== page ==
26. November 2019 - 12:00 till 14:00
Collaboration in action: Temporality, time and rhythm | UNSW Sydney | Tuesday, 26. November 2019
Today's complex global problems will not be solved by an individual, no matter how brilliant.
Collaboration is essential to research if we are going to solve these grand challenges. But even with the best minds in the room, many things can get in the way.
Have you ever thought about how questions of time might affect collaboration?
There is a rhythm and pace to collaboration. And those collaborating may proceed at many, divergent rhythms and paces. People are often oriented towards different time horizons. Some may be bound up in a particular past, while others vault towards a certain future.
Join us to explore:
How differently paced people can work well together?
What short-termism may do to collaborative possibilities?
Whether collaboration is inherently hopeful, or whether it is possible to pursue collaboration with scepticism towards the future, or even in despair?
Professor Dorottya Fabian, UNSW - Dorottya is A/Dean Research Training in the School of Arts and Media. She is interested in how performance style and expressive vocabulary changes over time and explore aesthetics questions both empirically through experiments and measurements as well as philosophically using interdisciplinary approaches and cross cultural investigations.
Professor Ben Newell, UNSW - Ben is Dep HOS in the School of Psychology. His research focusses on the cognitive processes underlying judgment, choice and decision making and the application of this knowledge to environmental, medical, financial and forensic contexts. He is a member of the inaugural Academic Advisory Panel of the Behavioural Economics Team of the Australian Government striving to put human behaviour at the heart of government policy.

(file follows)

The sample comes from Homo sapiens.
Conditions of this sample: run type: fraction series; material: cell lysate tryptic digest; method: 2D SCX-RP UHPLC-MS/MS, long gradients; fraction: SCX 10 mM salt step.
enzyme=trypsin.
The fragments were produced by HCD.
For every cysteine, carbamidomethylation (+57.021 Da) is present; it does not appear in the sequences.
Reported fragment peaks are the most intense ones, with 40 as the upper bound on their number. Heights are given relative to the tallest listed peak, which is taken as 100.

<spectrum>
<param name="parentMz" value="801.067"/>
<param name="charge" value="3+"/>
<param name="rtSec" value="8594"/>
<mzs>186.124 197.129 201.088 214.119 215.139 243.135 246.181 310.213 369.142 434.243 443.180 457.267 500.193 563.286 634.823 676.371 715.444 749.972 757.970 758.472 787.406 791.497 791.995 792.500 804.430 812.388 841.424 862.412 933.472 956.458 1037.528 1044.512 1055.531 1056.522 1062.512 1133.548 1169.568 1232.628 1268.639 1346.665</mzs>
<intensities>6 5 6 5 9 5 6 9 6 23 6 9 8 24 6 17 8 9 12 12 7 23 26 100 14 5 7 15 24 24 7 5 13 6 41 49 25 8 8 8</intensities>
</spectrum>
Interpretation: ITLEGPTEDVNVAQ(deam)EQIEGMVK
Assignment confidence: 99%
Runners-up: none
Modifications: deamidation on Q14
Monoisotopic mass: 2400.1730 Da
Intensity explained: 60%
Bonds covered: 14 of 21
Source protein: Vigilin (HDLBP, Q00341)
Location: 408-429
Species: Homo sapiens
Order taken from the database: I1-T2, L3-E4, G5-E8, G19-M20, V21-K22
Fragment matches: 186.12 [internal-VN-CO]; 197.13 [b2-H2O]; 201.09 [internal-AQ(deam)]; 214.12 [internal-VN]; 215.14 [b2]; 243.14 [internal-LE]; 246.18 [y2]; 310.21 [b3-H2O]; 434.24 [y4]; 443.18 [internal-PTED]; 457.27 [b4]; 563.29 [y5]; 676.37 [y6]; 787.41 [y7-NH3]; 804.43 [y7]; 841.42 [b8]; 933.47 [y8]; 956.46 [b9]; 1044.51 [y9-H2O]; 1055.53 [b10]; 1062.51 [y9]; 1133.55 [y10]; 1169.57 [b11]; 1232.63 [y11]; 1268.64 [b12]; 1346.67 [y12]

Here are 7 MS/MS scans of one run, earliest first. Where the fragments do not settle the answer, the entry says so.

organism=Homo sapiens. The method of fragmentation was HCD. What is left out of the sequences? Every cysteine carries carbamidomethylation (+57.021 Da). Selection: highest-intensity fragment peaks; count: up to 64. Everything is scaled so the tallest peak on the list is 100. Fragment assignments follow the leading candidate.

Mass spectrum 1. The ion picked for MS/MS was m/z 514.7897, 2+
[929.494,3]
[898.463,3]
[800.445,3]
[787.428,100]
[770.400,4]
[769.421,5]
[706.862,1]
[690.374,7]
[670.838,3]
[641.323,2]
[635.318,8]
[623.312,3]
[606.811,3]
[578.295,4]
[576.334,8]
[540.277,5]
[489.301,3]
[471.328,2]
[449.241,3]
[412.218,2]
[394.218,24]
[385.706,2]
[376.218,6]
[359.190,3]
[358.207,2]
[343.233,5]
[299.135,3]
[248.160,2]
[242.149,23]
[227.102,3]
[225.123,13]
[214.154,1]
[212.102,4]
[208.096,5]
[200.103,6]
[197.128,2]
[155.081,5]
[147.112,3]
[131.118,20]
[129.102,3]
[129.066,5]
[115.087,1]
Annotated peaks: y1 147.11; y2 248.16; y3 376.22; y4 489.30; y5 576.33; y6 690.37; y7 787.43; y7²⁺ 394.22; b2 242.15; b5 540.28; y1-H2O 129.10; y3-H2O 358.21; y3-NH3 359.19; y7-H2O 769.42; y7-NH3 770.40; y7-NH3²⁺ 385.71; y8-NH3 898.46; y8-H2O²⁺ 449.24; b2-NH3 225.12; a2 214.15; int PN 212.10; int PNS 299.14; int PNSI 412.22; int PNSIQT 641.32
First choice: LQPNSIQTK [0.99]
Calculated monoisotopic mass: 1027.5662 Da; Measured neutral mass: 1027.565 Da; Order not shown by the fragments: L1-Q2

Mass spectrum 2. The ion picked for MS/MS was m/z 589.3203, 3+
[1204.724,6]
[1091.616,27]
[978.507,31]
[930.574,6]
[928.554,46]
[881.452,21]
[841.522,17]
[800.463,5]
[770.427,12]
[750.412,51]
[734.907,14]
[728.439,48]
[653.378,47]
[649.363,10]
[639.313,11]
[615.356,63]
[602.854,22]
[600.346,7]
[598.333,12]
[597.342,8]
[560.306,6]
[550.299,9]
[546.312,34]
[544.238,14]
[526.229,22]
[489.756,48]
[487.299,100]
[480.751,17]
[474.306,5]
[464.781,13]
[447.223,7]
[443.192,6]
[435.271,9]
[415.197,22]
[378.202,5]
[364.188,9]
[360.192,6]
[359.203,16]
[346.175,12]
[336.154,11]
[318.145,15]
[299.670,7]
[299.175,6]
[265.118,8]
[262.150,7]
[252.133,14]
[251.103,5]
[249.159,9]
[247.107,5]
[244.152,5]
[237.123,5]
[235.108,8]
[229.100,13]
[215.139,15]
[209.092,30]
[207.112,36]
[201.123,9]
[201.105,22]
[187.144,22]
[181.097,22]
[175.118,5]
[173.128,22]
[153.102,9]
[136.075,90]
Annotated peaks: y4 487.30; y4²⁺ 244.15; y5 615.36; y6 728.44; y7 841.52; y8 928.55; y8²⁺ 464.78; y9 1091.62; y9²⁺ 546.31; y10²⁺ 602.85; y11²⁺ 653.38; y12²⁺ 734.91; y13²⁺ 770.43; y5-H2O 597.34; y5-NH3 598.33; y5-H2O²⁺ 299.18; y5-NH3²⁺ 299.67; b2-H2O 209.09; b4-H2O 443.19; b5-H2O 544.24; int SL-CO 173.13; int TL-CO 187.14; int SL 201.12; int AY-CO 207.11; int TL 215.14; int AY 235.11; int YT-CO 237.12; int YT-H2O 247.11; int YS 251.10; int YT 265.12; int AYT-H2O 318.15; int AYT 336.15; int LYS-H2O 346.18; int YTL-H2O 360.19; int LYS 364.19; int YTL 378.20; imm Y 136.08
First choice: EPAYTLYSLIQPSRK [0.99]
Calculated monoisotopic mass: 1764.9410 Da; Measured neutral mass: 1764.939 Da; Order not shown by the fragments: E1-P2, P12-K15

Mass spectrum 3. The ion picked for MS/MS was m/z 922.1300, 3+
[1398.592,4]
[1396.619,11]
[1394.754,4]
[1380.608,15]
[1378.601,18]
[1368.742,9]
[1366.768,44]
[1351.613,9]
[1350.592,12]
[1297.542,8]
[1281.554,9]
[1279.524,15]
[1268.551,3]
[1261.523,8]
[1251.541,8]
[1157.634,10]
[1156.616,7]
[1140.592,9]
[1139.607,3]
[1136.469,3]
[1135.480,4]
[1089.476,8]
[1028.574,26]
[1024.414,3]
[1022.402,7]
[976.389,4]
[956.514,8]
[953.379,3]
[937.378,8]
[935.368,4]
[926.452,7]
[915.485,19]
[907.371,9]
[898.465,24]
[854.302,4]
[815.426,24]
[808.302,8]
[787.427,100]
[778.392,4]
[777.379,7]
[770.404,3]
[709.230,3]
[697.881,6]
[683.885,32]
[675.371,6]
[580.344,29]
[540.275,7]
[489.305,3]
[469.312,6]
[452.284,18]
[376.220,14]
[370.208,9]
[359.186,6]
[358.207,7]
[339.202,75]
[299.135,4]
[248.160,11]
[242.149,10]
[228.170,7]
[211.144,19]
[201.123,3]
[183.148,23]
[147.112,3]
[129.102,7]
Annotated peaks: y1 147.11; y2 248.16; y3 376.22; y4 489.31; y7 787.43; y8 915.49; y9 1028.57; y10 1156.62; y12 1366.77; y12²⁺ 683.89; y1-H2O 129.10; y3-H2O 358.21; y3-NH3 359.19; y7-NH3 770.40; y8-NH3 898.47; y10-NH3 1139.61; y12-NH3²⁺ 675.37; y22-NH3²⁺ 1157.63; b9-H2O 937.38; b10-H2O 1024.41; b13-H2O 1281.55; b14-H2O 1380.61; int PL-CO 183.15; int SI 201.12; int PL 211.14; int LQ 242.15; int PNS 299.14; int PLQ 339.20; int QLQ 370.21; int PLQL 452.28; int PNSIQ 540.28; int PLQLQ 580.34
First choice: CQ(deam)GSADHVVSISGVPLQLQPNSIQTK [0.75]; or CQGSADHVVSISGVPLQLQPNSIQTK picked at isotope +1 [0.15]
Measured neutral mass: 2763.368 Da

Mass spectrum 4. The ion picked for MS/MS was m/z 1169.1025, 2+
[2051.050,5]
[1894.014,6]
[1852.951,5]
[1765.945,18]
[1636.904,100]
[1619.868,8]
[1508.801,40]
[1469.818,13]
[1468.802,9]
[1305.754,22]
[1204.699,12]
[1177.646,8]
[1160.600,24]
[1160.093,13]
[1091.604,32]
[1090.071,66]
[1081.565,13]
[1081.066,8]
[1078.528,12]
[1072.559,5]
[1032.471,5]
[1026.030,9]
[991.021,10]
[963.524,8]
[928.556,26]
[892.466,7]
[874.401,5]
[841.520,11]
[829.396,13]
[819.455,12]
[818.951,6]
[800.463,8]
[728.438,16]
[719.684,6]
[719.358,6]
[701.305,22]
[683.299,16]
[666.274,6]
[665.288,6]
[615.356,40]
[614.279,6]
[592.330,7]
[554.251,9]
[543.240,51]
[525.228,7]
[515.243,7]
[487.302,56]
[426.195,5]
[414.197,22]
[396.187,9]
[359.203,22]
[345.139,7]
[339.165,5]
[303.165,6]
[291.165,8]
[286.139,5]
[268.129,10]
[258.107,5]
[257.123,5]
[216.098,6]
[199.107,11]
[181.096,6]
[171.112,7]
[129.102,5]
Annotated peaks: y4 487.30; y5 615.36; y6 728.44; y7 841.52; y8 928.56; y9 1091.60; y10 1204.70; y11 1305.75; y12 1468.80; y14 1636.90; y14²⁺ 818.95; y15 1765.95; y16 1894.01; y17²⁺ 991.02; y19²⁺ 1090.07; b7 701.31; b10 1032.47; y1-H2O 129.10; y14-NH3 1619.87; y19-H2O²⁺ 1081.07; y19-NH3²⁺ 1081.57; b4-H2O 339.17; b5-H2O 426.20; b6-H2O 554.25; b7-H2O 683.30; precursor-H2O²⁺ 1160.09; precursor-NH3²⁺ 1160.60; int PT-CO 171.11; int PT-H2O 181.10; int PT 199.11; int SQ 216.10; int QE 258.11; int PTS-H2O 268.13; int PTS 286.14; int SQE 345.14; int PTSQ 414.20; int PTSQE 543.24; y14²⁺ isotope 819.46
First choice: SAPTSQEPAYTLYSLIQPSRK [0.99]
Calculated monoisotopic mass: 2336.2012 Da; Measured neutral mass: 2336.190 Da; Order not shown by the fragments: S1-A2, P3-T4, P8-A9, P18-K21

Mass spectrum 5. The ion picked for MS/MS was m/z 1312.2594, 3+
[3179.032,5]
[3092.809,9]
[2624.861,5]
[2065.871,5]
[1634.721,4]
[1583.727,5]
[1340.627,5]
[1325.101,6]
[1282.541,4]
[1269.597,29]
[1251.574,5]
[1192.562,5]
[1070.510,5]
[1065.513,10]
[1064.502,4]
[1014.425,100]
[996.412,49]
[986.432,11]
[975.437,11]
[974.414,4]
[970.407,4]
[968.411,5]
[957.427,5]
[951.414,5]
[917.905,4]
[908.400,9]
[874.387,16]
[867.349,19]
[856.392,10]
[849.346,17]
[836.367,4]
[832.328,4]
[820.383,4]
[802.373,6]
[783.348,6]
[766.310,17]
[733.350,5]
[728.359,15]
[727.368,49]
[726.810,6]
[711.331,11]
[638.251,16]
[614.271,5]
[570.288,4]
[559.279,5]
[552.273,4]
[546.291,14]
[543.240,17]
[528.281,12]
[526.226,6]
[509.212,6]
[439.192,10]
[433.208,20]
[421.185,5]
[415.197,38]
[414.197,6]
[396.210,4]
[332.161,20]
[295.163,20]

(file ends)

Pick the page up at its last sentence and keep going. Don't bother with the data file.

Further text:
Ralph Ashton, Australian Futures Project - Ralph is the Executive Director of the Australian Futures Project, a non-partisan, non-profit organisation with a mission to end short-termism in Australia, including in politics, policy-making, and the media. Before founding the Australian Futures Project in 2012, Ralph spent a decade leading international public policy initiatives, working closely on every continent with governments, the United Nations, the World Bank, business, academia and non-profits.